Outside of the top five, Alexei Kovalev, Markus Naslund and Brian Rolston were taken in the first round, while future All-Stars Ray Whitney, Zigmund Palffy and Sandis Ozolinsh were picked up in the second.
Though the later rounds didn't produce as many NHL-calibre players as some other drafts have, the quality of elite players who were taken early on is too great to ignore.
The 1990 NHL Draft featured a number of couple of future Hall of Fame players, as well as a crop of solid prospects who would end up enjoying long careers.
Future San Jose Sharks captain and Olympic Gold Medalist Owen Nolan was taken first by Quebec, while fellow All-Stars Keith Primeau and Jarimor Jagr were scooped up soon after. The rest of the first round yielded future stars like Keith Tkachuk, Darryl Sydor and Derian Hatcher, not to mention arguably the greatest goaltender of all time in Martin Brodeur, who wasn't taken until No. 20.
In the second round, future All-Stars Geoff Sanderson, Felix Potvin and Doug Weight heard their names called, while Sergei Zubov was drafted in the fifth round.
Rounds 7 and 8 also featured future offensive dynamos, as Robert Lang and 500-goal man Peter Bondra were late selections.
While the 1990 draft was not quite as impressive as some of the others of its decade, it still produced a solid number of star players and future NHL stalwarts.
The 1983 NHL draft was a great success for a number of teams, but the Minnesota North Stars were not one of them. With the first pick in the draft, the North Stars selected American forward Brian Lawton, who has since been labeled one of the biggest busts in recent memory.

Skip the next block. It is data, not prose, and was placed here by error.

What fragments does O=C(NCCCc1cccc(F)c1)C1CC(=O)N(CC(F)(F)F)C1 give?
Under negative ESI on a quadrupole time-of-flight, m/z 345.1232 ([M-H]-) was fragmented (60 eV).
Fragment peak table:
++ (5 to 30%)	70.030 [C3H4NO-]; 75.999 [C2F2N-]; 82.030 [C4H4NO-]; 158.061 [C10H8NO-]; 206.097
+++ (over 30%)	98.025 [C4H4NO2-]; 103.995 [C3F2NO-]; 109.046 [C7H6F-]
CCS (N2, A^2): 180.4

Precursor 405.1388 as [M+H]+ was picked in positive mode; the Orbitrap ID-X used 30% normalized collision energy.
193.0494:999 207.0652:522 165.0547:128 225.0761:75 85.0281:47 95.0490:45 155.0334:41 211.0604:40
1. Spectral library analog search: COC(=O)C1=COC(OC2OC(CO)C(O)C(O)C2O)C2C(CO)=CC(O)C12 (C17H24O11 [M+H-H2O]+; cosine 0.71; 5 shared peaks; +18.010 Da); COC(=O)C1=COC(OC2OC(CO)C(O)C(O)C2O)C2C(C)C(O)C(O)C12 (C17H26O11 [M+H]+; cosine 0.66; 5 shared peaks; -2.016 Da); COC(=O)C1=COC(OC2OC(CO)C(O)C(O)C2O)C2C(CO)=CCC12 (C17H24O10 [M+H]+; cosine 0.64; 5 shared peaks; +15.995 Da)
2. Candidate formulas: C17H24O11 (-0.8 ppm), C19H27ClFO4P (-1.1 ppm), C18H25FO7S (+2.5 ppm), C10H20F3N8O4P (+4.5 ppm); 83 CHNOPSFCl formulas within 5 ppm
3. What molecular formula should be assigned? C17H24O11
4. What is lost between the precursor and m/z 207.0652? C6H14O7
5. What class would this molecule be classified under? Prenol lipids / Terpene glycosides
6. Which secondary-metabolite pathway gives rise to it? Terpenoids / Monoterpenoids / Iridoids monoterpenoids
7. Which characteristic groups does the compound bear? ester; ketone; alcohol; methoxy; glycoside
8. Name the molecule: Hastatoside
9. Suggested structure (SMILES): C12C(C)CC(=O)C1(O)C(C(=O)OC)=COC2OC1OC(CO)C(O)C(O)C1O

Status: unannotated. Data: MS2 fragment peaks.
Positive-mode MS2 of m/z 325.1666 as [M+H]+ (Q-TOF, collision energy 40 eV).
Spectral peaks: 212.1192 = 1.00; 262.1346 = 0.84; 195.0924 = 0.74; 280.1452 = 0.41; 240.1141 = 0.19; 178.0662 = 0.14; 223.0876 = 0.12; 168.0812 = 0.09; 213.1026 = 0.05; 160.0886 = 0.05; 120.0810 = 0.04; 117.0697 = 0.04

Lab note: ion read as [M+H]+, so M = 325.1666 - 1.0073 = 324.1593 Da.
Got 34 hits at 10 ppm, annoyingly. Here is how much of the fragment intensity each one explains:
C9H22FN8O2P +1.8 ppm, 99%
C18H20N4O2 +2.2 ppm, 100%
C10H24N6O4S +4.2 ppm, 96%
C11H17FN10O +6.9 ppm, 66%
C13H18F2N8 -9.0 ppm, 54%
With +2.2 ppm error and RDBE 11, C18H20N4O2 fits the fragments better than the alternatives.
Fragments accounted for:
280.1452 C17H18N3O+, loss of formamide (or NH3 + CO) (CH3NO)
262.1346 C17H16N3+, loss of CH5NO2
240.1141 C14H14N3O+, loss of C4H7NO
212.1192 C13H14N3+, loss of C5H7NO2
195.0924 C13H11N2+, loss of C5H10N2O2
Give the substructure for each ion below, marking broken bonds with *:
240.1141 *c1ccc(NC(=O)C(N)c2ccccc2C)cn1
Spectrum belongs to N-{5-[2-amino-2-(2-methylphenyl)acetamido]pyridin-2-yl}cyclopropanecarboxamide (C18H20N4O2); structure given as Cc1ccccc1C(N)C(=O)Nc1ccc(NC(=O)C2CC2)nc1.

However, after Lawton, there were a number of future stars available, such as Steve Yzerman, Pat Lafontaine and Cam Neely, who were all taken in the top 10.
After those future greats were selected, there were still some steals to be had, as future Conn Smythe winner Claude Lemieux and Bob Probert were taken in the second and third rounds.
Even the fourth produced top-flight talent, as future Lightning starter Darren Puppa and Oilers great Esa Tikkanen were finally picked up.
The later rounds actually produced talent that's almost on par with that of the first round, as Rick Tocchet and Kevin Stevens were around until the sixth round.
However, the real steals of the draft were mostly European, as NHL teams were unsure of whether their draftees would even be allowed to attend a training camp in North America. Either way, future Hall of Fame inductees Dominik Hasek, Slava Fetisov and Vladislav Tretiak were all taken in the seventh round or later.
The 1983 draft wasn't a particularly deep talent pool, but with six Hall of Famers, including three in the later rounds, the rewards were high for a number of teams.
The 1998 NHL draft featured two forward prospects who were considered to be neck-and-neck going into the final weeks before the selections would be announced.
Those two forwards were Vincent Lecavalier and David Legwand, each of which had their unique set of strengths that had NHL scouts drooling. Ultimately, Lecavalier was tabbed first by Tampa Bay, and as they say, the rest is history. Lecavalier lead the Lightning to the 2004 Stanley Cup, and Legwand has been a long-time member of the Nashville Predators.